The U.S. Supreme Court just began its new term. A lot of what they do will have a big impact on HR.
For the first time since 2003, all of the members of the the National Labor Relations Board have actually been confirmed by the Senate. So what’s that going to mean for employers?
After much speculation, the Employee Free Choice Act of 2009 (EFCA) was introduced in both houses of Congress on March 10.
Senator Arlen Specter, Republican from labor-friendly PA, announced that he will not support the Employee Free Choice Act. Just as importantly, Specter said he will not support a motion to cut off debate — a key legislative step for passage of the act. Specter had been counted upon as one of the 60 votes supporting […]
Last week, we carried a story about a company that was forced to pay $30,000 for the alleged harassment of a female field worker. Here’s a similar tale — but the numbers are considerably larger.
We’re glad to see pro football back. It seemed like the NFL’s labor lockout went on far too long. One reason for that: the disagreement about workers’ compensation benefits for players.
As expected, the National Labor Relations Board’s proposal to streamline the union voting process drew both sharp criticism and strong support in a recent hearing before the House Education and Workforce Committee.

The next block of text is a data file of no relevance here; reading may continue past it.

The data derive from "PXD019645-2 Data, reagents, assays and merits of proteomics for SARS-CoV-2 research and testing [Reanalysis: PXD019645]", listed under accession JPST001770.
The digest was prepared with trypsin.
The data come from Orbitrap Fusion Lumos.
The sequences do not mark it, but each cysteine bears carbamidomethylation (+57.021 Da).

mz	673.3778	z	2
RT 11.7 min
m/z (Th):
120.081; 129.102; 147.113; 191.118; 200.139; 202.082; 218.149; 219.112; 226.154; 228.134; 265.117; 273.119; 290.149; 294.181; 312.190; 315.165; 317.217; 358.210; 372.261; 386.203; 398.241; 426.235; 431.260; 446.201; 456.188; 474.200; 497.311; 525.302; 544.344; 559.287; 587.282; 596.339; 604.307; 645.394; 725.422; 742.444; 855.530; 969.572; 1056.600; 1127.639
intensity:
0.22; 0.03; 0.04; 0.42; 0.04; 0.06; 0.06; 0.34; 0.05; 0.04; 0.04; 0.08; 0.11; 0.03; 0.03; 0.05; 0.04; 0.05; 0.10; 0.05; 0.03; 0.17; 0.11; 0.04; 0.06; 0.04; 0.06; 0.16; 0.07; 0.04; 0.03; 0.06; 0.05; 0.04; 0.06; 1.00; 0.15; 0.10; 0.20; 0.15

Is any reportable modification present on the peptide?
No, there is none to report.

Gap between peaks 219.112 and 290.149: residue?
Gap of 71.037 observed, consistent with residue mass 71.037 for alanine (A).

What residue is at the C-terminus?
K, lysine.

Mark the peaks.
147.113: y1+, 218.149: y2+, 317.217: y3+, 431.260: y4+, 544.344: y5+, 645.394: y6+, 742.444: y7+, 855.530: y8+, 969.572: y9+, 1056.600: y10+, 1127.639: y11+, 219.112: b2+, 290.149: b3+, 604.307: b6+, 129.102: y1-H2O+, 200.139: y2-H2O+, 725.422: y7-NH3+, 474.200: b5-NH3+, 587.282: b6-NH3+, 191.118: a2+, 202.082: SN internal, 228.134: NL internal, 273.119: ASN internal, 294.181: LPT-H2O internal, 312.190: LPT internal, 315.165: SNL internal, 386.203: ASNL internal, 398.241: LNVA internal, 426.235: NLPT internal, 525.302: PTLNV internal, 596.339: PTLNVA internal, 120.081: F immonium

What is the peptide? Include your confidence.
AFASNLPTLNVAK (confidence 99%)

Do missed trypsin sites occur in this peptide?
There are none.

In another sign of the times, a major brewery has been forced to cut back on one of its best-loved employment perks.
A donning and doffing issue confounds this company where workers initially agree to not be paid for getting changed or walking to their workstations. Then they complain their agreement violates the FLSA and sue. Who wins? Read the dramatized version of this real-life case and see if you can determine the outcome.
With a good portion of the country digging out from recent staggering snowfalls, it seems like a good time to review what rights and responsibilities employers have to employees who miss work because of inclement weather.
Here’s a case that shows how potentially dangerous the National Labor Relations Board’s (NLRB) agenda really is. Besides making it easier for unions to organize, it’s issuing rulings that contradict the guidance put forth by other federal agencies.
Apparently, even multimillionaires need to be forced to set money aside for retirement.
Good news: The feds just gave employers more leeway to make changes to their health plans and maintain their plans’ grandfathered status.
Yes, the Employee Free Choice Act has hit a rocky road in Congress. So pro-labor groups have another proposal ready: the Arbitration Fairness Act.
Got questions about your grandfathered health plan for next year?
Got all your COBRA procedures in line? Because it looks like the IRS could be stepping up its audit program.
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